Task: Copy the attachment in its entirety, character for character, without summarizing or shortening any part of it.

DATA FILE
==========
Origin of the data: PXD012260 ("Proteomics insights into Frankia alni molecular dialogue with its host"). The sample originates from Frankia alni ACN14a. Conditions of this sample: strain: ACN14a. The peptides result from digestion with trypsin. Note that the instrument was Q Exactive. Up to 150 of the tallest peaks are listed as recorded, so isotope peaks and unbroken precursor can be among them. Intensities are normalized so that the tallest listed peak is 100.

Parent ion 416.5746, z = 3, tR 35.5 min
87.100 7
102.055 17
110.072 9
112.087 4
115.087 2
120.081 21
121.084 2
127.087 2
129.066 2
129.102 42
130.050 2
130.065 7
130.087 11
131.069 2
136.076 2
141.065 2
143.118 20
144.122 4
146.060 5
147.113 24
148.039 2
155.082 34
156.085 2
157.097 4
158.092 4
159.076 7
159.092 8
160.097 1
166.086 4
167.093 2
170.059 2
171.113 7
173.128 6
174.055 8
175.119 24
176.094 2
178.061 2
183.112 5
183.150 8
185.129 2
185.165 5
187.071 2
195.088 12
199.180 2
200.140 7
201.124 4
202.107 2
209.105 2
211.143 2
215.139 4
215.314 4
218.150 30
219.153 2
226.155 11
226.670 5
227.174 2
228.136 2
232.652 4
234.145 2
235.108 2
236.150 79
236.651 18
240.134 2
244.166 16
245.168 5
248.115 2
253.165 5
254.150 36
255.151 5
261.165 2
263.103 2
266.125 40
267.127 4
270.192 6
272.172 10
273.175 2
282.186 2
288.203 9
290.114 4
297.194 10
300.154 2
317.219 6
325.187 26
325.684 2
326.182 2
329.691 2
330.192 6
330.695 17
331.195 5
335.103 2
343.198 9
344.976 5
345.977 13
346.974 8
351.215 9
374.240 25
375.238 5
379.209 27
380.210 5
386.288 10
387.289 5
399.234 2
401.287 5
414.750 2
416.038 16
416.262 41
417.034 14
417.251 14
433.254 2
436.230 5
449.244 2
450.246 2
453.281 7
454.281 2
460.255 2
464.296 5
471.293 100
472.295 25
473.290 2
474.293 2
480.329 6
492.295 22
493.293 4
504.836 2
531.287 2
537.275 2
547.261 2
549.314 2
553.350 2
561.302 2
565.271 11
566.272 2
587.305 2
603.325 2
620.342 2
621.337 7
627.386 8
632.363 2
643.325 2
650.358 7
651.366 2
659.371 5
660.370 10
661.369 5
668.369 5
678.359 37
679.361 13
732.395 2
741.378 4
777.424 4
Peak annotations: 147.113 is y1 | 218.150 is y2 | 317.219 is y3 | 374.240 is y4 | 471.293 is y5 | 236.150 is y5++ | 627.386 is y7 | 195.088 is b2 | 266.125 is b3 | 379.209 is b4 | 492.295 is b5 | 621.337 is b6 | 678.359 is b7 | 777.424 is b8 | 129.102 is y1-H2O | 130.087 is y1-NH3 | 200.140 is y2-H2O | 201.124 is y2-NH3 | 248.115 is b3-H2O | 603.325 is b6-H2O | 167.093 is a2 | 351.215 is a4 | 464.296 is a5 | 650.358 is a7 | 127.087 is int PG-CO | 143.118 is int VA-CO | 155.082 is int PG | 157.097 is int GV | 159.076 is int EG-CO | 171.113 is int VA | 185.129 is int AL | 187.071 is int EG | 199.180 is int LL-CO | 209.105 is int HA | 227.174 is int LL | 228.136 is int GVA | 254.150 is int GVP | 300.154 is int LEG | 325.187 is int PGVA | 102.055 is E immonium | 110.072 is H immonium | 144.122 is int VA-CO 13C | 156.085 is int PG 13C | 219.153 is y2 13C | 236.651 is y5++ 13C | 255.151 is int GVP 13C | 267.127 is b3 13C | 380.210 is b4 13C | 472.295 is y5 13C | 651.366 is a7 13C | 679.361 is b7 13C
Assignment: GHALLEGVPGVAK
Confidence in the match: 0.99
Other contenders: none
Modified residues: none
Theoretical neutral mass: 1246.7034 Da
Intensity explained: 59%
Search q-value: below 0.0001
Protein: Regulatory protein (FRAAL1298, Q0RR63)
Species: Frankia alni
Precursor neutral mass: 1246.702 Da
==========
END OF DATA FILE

Origin of the data: PXD012260 ("Proteomics insights into Frankia alni molecular dialogue with its host"). The sample originates from Frankia alni ACN14a. Conditions of this sample: strain: ACN14a. The peptides result from digestion with trypsin. Note that the instrument was Q Exactive. Up to 150 of the tallest peaks are listed as recorded, so isotope peaks and unbroken precursor can be among them. Intensities are normalized so that the tallest listed peak is 100.

Parent ion 416.5746, z = 3, tR 35.5 min
87.100 7
102.055 17
110.072 9
112.087 4
115.087 2
120.081 21
121.084 2
127.087 2
129.066 2
129.102 42
130.050 2
130.065 7
130.087 11
131.069 2
136.076 2
141.065 2
143.118 20
144.122 4
146.060 5
147.113 24
148.039 2
155.082 34
156.085 2
157.097 4
158.092 4
159.076 7
159.092 8
160.097 1
166.086 4
167.093 2
170.059 2
171.113 7
173.128 6
174.055 8
175.119 24
176.094 2
178.061 2
183.112 5
183.150 8
185.129 2
185.165 5
187.071 2
195.088 12
199.180 2
200.140 7
201.124 4
202.107 2
209.105 2
211.143 2
215.139 4
215.314 4
218.150 30
219.153 2
226.155 11
226.670 5
227.174 2
228.136 2
232.652 4
234.145 2
235.108 2
236.150 79
236.651 18
240.134 2
244.166 16
245.168 5
248.115 2
253.165 5
254.150 36
255.151 5
261.165 2
263.103 2
266.125 40
267.127 4
270.192 6
272.172 10
273.175 2
282.186 2
288.203 9
290.114 4
297.194 10
300.154 2
317.219 6
325.187 26
325.684 2
326.182 2
329.691 2
330.192 6
330.695 17
331.195 5
335.103 2
343.198 9
344.976 5
345.977 13
346.974 8
351.215 9
374.240 25
375.238 5
379.209 27
380.210 5
386.288 10
387.289 5
399.234 2
401.287 5
414.750 2
416.038 16
416.262 41
417.034 14
417.251 14
433.254 2
436.230 5
449.244 2
450.246 2
453.281 7
454.281 2
460.255 2
464.296 5
471.293 100
472.295 25
473.290 2
474.293 2
480.329 6
492.295 22
493.293 4
504.836 2
531.287 2
537.275 2
547.261 2
549.314 2
553.350 2
561.302 2
565.271 11
566.272 2
587.305 2
603.325 2
620.342 2
621.337 7
627.386 8
632.363 2
643.325 2
650.358 7
651.366 2
659.371 5
660.370 10
661.369 5
668.369 5
678.359 37
679.361 13
732.395 2
741.378 4
777.424 4
Peak annotations: 147.113 is y1 | 218.150 is y2 | 317.219 is y3 | 374.240 is y4 | 471.293 is y5 | 236.150 is y5++ | 627.386 is y7 | 195.088 is b2 | 266.125 is b3 | 379.209 is b4 | 492.295 is b5 | 621.337 is b6 | 678.359 is b7 | 777.424 is b8 | 129.102 is y1-H2O | 130.087 is y1-NH3 | 200.140 is y2-H2O | 201.124 is y2-NH3 | 248.115 is b3-H2O | 603.325 is b6-H2O | 167.093 is a2 | 351.215 is a4 | 464.296 is a5 | 650.358 is a7 | 127.087 is int PG-CO | 143.118 is int VA-CO | 155.082 is int PG | 157.097 is int GV | 159.076 is int EG-CO | 171.113 is int VA | 185.129 is int AL | 187.071 is int EG | 199.180 is int LL-CO | 209.105 is int HA | 227.174 is int LL | 228.136 is int GVA | 254.150 is int GVP | 300.154 is int LEG | 325.187 is int PGVA | 102.055 is E immonium | 110.072 is H immonium | 144.122 is int VA-CO 13C | 156.085 is int PG 13C | 219.153 is y2 13C | 236.651 is y5++ 13C | 255.151 is int GVP 13C | 267.127 is b3 13C | 380.210 is b4 13C | 472.295 is y5 13C | 651.366 is a7 13C | 679.361 is b7 13C
Assignment: GHALLEGVPGVAK
Confidence in the match: 0.99
Other contenders: none
Modified residues: none
Theoretical neutral mass: 1246.7034 Da
Intensity explained: 59%
Search q-value: below 0.0001
Protein: Regulatory protein (FRAAL1298, Q0RR63)
Species: Frankia alni
Precursor neutral mass: 1246.702 Da